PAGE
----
5 Ways to Overcome Cigarette Cravings

Quitting is hard, but not impossible.

woman smoking a cigarette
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You know how bad smoking is for you. It’s the leading cause of preventable death in the US, responsible for more than 480,000 deaths every year.  You know that, and that’s why you decided to quit—but quitting isn’t as easy as just putting down your pack. A 2016 study published in BMJ Open suggests it may take 30 or more times trying to quit smoking to be successful. 

man with a headache smoking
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Nicotine and your brain

There are more than 7,000 chemicals in tobacco smoke, but the nicotine in cigarettes is what’s habit forming. When you light up, molecules of nicotine travel to your brain, where they attach to parts of brain cells called acetylcholine receptors. These receptors play a part in body functions like muscle movement, breathing, heart rate, learning and memory, and they trigger the release of other chemicals that affect mood, appetite and other functions. Nicotine also triggers the release of dopamine in the brain’s reward system, which is a key component in addiction. 

young woman smoking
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Why it’s so hard to quit

As your body gets addicted to nicotine, it gets to the point where not having it makes you feel sick. It’s called withdrawal. Common withdrawal symptoms include anxiety, depression, trouble sleeping, headaches, increased appetite and trouble concentrating. These symptoms are unpleasant, but manageable. What’s toughest for more people are the the cravings. A small 2014 study in JAMA Psychiatry that scanned the brains of people in nicotine withdrawal found that they have trouble shifting their brains from an autopilot-like mode to a mode that allows them to exert more control. The following strategies may help reduce the cravings. 

nitcotine gum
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Nicotine replacement therapy

What better way to stop nicotine cravings than more nicotine? No, it’s not cheating, it’s nicotine replacement therapy, which includes nicotine patches, gum and lozenges. You’ll still experience withdrawals because the nicotine replacement methods aren’t as efficient at delivering nicotine as smoking, but the withdrawals won’t be as severe. Using nicotine replacement therapy can increase your chance of quitting by 50 to 70 percent. 

pharmacist giving someone medicine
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There are a number of prescription drugs that can help reduce cravings. Varenicline binds to the same receptors as nicotine, reducing the urge to smoke and reducing withdrawal symptoms. It should be started a week or two before you have your last cigarette. Bupropion is an antidepressant that can help reduce cravings. Both of these drugs carry the risk of serious side effects, so a healthcare provider’s guidance is essential.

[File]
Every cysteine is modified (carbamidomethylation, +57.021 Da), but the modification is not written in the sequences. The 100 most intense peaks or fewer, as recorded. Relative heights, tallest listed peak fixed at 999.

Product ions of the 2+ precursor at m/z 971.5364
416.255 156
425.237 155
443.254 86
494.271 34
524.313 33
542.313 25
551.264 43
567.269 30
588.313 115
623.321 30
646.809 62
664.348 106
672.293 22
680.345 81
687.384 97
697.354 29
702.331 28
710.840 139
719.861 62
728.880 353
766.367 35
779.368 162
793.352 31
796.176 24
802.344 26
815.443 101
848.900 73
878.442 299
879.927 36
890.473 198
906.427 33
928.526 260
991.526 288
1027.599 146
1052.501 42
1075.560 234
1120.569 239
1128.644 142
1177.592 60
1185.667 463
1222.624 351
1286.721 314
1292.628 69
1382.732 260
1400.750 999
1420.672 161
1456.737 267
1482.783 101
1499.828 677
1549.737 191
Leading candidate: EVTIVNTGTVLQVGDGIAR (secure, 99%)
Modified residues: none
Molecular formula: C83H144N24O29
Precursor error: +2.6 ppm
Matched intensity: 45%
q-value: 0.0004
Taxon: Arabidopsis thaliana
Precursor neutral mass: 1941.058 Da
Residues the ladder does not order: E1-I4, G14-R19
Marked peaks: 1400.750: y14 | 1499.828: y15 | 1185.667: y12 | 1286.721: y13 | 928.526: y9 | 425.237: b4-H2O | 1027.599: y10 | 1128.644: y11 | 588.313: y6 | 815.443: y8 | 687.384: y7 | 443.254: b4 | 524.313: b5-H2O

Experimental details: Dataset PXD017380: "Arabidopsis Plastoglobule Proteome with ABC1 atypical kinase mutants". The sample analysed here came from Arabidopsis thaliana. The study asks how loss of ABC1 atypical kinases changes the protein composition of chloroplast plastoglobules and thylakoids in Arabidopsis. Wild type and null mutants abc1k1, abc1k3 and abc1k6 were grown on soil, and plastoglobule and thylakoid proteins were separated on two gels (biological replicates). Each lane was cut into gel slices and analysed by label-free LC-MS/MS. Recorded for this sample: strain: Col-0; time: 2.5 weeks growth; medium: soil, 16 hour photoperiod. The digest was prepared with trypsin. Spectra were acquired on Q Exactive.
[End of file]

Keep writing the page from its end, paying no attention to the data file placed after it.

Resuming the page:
young man meditating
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Smokers trying to quit are often urged to take it one day—or hour, or minute—at a time. Mindfulness is the embodiment of that concept. Mindfulness is all about staying in the present and being acutely aware of what’s going on in any given moment. It may sound like torture for someone fighting a craving, but a small 2016 study suggested that brief mindfulness practice reduced cravings compared to a control, and the mindfulness group also smoked less over two weeks. 

mature woman doing yoga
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Research shows that yoga can blunt nicotine cravings. A small 2011 study found that following one hour of abstinence from nicotine and a half hour session of yoga, participants reported a decrease in cravings across the board. In the same study, people who did 30 minutes of brisk treadmill walking reported a decrease in cravings in response to certain smoking cues.

rear view of woman jogging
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Of all the alternative, non-medicinal forms of smoking cessation, exercise may be one of the most consistent and reliable ways to reduce cravings. A 2016 review of 18 studies on exercise and smoking found that 17 showed the effectiveness of exercise in reducing cravings. And you don’t have to run a marathon or set a world record to reap the benefits; a 2014 study suggests that even light exercise significantly reduces cravings. 

young man taking a deep breath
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In-the-moment tactics

What do you do if your prescription has run out, your patches are out of reach or you’re stuck in traffic and can’t get out for a 30-minute yoga session? Here are some tips to beat back cravings any time, anywhere.

  • Take five to ten deep breaths
  • Call a friend, a family member or someone supportive of your goal to quit
  • Cut back on caffeine, which can increase your heart rate and your stress
  • Keep your hands and mouth busy by chewing gum or squeezing a stress ball
  • Keep your will to quit strong by staying away from alcohol, which can reduce inhibitions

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